• The Appendices, Part 5 (SD) - Phew...two more to go! "The War of the Ring," which was Tolkien's desired name for the third book, is the first Appendix for 'Return of the King,' with the standard intro, and six categories: J.R.R. Tolkien: The Legacy of Middle-Earth (29 min), From Book to Script (30 min), Designing and Building Middle-Earth (119 min), Home of the Horse Lords (30 min), Middle-Earth Atlas, and New Zealand as Middle-Earth (16 min). Yep, same categories, again, for the most part. As always, the Tolkien feature is a must watch, focusing on the linguistics, the structure and creation of the novels. The scripting has two features, with storyboards of Aragorn facing off against Sauron and a different ending for the one ring, as well as the feature discussing the changes, rearranging portions of the books, some of which for the better, some for the worse. The designing features are plentiful, with three featurettes and two galleries. We start with the creation of the sets and settings, moving on to miniature work, separated into sections about each setting that utilized non-CG elements. Weta is up next, and the third time around doesn't feel all that much different than the first two times we focussed on the craftsmen who design the fantasy elements of the flicks, before ending up at costume designing and design galleries. I said it before, I'll say it again: the costuming is a definite must watch, to truly understand how big an undertaking this big. The Horse Lords feature is a great look at the animal use in the films, an often understated, underappreciated challenge in the series. The Atlas feature is the same as before, with the four paths you can follow to trace the Fellowship's journeys. Wrapping up this disc is the New Zealand feature, where real life locations are shown as their Middle-Earth doubles.
  • The Appendices, Part 6 (SD) - "The Passing of an Age" is an apt title for the final Appendix disc, as I feel as though I've been viewing these features for weeks instead of days! Aside from the final intro, we have five more categories: Filming 'Return of the King' (73 min), Visual Effects (43 min), Post-Production: Journey's End (85 min), The Passing of an Age (25 min), and Cameron Duncan: The Inspiration for Into the West (15 min). The filming portion has a camera feature as well as a photo gallery, where we see the difficulties, the twists and turns in production, the varying choices and unexpected good and bad fortunes. With VFX, there's another Weta feature (digital), as well as a demonstration. Really, halfway into the Weta feature, I had enough, as this is the sixth Weta feature, and it all started to blend into being the same damn thing over and over, but the demonstration of course is great, with an optional commentary track where six screens are combined into one final scene. In post, we get four extras, with the editing taking the first turn, where Jackson's longtime editor comes back for the final 'LOTR' flick, while the music focus, Shore's third bow in the extras, yet again shows us the recordings, the planning of material and themes. The soundscape once again shows us how many sounds were recorded in the silliest of practical manners. The final portion of post shows how much was happening at once, which must have been a real difficult few months for Jackson and company. The Passing of an Age covers the final premiere for the film, in New Zealand, a splendid event indeed. The Cameron Duncan features are really not related to 'The Lord of the Rings' all that much, just a couple bits of footage that are too big to be trailers, and are too boring to be watchable.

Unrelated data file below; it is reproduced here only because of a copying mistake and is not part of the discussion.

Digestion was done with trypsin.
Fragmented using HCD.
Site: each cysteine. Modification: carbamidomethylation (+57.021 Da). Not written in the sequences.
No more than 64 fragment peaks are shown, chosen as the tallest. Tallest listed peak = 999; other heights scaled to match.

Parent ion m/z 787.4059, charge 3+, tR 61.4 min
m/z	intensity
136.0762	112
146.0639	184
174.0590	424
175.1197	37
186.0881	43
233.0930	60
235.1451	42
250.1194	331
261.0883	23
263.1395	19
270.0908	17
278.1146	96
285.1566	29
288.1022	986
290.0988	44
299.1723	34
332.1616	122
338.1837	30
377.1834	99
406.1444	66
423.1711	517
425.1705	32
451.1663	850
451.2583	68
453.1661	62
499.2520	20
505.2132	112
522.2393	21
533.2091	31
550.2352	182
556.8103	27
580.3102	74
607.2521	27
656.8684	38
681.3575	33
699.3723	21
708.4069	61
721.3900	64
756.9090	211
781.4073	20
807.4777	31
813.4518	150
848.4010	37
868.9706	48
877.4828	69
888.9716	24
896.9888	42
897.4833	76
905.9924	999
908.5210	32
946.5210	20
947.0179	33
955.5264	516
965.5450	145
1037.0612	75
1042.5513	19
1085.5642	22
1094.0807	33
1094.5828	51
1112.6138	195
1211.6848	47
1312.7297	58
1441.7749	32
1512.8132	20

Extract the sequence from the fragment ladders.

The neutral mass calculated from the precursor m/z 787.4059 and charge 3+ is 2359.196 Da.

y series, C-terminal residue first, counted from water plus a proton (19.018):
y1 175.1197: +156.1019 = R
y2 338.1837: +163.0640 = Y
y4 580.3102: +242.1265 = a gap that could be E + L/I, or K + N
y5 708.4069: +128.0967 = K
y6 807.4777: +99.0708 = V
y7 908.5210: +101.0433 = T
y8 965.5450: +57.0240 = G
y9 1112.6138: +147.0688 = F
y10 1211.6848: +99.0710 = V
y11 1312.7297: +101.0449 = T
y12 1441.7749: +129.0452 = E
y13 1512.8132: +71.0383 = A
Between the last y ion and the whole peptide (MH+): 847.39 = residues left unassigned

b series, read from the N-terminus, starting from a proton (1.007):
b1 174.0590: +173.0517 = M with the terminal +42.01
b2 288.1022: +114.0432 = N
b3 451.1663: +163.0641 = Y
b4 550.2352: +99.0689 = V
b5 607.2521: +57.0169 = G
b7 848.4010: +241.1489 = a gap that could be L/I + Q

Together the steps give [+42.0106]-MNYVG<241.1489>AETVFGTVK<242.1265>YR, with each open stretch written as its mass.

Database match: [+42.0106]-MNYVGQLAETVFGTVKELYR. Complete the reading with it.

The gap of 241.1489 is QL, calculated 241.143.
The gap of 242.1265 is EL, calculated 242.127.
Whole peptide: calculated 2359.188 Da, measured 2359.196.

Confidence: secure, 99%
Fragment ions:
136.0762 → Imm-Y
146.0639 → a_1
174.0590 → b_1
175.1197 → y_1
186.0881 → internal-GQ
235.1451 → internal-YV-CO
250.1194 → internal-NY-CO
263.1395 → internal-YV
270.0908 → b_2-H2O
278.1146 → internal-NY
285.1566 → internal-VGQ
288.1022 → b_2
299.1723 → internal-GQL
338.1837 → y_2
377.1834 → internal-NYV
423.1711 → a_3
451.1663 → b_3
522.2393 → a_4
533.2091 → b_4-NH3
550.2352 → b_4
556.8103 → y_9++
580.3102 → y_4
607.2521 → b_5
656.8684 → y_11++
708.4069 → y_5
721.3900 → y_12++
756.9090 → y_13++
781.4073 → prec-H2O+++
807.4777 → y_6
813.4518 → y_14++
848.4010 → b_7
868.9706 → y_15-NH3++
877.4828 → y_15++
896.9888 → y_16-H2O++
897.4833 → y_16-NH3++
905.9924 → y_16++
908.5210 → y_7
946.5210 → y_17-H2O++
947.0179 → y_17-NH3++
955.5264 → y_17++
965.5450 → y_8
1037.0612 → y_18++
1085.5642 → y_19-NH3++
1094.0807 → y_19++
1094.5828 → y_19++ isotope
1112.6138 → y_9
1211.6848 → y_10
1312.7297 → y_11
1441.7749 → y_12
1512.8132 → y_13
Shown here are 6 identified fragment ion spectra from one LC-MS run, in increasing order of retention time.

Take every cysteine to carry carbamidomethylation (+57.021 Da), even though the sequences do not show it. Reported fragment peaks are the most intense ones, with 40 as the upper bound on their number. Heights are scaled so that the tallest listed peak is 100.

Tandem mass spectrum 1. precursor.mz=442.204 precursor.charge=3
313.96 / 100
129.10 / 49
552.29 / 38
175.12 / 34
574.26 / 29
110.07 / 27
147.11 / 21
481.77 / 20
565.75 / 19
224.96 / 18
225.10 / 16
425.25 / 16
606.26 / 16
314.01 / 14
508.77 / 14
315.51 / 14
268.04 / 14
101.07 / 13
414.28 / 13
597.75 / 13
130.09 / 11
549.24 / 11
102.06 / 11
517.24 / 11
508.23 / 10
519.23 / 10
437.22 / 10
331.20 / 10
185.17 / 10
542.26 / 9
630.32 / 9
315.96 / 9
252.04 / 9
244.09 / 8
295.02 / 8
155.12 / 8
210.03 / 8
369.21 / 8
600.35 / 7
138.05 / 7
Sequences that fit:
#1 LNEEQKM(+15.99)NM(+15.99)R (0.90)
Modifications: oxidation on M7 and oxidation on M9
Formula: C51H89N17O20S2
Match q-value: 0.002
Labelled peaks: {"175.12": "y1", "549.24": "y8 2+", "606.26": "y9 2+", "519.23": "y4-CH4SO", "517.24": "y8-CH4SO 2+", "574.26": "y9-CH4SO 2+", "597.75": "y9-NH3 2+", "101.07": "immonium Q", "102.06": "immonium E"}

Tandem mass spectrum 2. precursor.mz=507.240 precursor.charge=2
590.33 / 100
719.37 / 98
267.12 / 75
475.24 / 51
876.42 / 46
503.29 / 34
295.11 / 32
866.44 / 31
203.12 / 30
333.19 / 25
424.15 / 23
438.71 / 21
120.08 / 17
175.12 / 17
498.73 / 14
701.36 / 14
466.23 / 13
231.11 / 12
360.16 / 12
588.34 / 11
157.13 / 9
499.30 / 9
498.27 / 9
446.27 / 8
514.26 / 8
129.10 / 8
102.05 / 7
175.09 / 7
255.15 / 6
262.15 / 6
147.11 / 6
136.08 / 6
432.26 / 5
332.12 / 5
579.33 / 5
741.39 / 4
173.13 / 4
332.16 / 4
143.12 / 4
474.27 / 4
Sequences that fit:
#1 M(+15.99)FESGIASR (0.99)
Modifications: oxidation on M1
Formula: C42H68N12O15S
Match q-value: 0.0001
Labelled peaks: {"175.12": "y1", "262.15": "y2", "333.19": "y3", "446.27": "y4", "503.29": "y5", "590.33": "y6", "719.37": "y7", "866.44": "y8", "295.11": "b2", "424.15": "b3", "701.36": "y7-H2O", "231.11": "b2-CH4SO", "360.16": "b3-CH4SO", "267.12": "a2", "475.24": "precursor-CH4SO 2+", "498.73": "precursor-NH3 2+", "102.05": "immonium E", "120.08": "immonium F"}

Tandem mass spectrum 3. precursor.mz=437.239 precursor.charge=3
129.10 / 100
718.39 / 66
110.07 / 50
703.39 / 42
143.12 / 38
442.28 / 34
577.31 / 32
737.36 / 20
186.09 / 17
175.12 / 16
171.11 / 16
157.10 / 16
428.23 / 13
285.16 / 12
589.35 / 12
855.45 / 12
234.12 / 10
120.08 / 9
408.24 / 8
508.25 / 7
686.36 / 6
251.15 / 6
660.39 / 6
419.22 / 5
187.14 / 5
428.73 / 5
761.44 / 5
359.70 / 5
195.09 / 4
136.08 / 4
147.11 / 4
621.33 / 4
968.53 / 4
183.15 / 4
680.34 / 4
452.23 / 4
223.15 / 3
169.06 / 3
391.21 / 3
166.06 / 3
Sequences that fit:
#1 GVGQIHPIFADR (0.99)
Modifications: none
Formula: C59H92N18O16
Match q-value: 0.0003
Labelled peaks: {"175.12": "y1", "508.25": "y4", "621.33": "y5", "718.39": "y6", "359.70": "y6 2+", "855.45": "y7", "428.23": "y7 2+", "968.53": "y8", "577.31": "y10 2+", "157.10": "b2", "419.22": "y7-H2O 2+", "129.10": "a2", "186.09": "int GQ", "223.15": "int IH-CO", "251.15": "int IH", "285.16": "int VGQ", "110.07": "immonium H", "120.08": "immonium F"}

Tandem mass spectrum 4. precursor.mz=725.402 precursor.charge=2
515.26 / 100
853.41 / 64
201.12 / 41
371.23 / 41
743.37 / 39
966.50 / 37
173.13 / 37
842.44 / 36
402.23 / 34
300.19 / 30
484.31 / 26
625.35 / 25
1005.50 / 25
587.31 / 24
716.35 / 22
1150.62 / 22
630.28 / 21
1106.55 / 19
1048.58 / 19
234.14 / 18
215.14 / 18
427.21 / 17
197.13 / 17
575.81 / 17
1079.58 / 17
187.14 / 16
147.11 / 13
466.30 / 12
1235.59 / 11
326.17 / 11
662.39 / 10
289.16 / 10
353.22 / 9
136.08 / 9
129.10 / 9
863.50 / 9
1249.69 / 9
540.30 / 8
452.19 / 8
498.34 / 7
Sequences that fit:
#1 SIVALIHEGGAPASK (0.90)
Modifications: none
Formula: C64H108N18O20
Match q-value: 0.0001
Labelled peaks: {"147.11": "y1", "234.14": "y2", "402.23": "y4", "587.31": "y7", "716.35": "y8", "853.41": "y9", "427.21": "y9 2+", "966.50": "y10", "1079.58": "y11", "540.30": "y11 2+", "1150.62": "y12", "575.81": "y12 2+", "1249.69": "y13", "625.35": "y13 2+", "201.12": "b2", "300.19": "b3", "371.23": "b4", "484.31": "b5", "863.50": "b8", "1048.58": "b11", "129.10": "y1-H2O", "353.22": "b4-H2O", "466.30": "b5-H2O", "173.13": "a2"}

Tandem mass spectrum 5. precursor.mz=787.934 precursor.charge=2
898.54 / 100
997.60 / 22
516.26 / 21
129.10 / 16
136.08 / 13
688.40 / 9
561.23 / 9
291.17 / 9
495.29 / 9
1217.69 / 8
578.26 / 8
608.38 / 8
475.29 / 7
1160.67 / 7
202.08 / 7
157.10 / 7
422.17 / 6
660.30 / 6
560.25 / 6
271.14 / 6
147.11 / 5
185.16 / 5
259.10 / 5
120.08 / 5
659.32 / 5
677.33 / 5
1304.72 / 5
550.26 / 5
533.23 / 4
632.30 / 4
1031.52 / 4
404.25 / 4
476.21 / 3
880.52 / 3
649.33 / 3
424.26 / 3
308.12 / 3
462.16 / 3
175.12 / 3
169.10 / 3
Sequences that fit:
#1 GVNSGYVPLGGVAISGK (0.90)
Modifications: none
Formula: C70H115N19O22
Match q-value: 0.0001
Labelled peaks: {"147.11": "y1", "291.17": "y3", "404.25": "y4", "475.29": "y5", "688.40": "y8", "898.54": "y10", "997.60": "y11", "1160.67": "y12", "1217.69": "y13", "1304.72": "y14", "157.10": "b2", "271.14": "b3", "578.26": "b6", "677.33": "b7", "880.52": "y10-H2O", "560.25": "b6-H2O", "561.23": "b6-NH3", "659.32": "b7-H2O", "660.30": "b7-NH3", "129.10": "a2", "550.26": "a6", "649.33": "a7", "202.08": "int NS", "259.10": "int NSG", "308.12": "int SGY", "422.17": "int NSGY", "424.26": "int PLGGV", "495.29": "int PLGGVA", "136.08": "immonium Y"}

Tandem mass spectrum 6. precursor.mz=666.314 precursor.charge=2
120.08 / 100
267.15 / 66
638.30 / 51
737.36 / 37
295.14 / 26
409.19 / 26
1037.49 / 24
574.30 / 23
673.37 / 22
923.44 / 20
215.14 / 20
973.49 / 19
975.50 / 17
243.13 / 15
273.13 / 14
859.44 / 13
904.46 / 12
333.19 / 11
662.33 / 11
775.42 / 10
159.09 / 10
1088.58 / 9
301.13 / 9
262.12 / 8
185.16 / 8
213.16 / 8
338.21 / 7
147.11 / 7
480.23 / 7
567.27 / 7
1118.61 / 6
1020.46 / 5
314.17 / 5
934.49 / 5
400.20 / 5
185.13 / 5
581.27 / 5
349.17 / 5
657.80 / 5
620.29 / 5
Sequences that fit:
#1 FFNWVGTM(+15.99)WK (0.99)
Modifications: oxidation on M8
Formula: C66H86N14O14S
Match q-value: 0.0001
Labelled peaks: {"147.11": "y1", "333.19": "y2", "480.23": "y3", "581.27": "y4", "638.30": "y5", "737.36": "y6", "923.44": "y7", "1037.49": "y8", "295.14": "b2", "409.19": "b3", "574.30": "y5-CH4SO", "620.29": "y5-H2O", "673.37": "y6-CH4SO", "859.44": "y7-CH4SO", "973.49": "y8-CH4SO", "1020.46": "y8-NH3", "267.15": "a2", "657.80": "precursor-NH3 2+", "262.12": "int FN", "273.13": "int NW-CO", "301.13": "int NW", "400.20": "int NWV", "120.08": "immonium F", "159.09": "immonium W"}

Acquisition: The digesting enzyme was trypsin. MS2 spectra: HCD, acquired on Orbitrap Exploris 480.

All films, disc 5: Costa Botes documentaries

  • 'The Fellowship of the Rings' (SD, 85 min) - These documentaries, found originally on the second releases of the Extended Editions on DVD (those thin cased flipper editions) were filmed by documentarian Costa Botes. This one starts out in the pre-production phase, with character designs, costuming concerns, and even comments about Gollum being bigger than Jar Jar Binks. Lord help us, they invoked the unholy name. Of all three film documentaries, this one features the absolute least amount of on set footage, though what little there is is quite interesting, when you can actually see what's going on; it's also the shortest, running a good twenty minutes thinner than its peers. Storyboards are shown, as are animatics, and we see the film through cameras complete with framing guides. The focus on weapon creation is superb, the weapon training, not so much. Jackson's trailer...well it's pretty damned cool. This may be the most coherent, in depth Botes documentary of the three films, as it hits so much, so fast. A great first chapter!
  • 'The Two Towers' (SD, 106 min) - Hobbits and blowup dolls! Tree climbing, and walking tree designing! Making Gollum heads! Watch Andy Serkis on set, vacuuming a great hall after rehearsing scenes, check out some injuries and precautions, horse logistics, set preparation, and more set preparation. There's a ton of footage on set between takes, rehearsing, and it does get a bit monotonous after a while, and while it's fun to watch Helm's Deep being made, and seeing Gimli outtakes rules all else, this Botes documentary doesn't compare to the other two. It's too generic, same stuff over and over, with little in terms of intrigue.